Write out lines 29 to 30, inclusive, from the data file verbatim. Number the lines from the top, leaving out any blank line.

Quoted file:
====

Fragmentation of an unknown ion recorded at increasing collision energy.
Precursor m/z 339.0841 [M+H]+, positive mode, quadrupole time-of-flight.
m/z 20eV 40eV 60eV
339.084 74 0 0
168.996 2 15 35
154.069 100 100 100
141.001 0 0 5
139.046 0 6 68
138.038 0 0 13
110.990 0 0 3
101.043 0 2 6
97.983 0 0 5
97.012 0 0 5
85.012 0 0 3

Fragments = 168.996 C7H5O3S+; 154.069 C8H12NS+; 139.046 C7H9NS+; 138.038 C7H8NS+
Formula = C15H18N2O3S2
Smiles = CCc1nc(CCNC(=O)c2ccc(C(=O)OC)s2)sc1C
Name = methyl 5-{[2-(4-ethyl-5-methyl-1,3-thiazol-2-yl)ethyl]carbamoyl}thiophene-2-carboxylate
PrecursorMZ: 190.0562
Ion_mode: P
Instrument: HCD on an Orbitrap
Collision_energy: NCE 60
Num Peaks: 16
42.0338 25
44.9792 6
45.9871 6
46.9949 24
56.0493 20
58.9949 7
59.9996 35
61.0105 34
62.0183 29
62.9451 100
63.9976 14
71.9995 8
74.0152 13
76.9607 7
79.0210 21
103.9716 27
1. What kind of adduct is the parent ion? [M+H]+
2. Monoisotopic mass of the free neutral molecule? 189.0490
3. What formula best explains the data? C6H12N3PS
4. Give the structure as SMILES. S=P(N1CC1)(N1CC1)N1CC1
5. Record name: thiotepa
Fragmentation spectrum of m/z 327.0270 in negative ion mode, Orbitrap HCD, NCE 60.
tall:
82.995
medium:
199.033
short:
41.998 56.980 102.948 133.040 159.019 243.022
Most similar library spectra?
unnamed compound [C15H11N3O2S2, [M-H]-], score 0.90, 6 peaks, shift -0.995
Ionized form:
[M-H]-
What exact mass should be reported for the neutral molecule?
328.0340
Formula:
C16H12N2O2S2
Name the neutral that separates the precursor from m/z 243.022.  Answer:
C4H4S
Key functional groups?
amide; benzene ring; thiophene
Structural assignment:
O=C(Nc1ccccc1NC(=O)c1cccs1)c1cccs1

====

58.9949 7
59.9996 35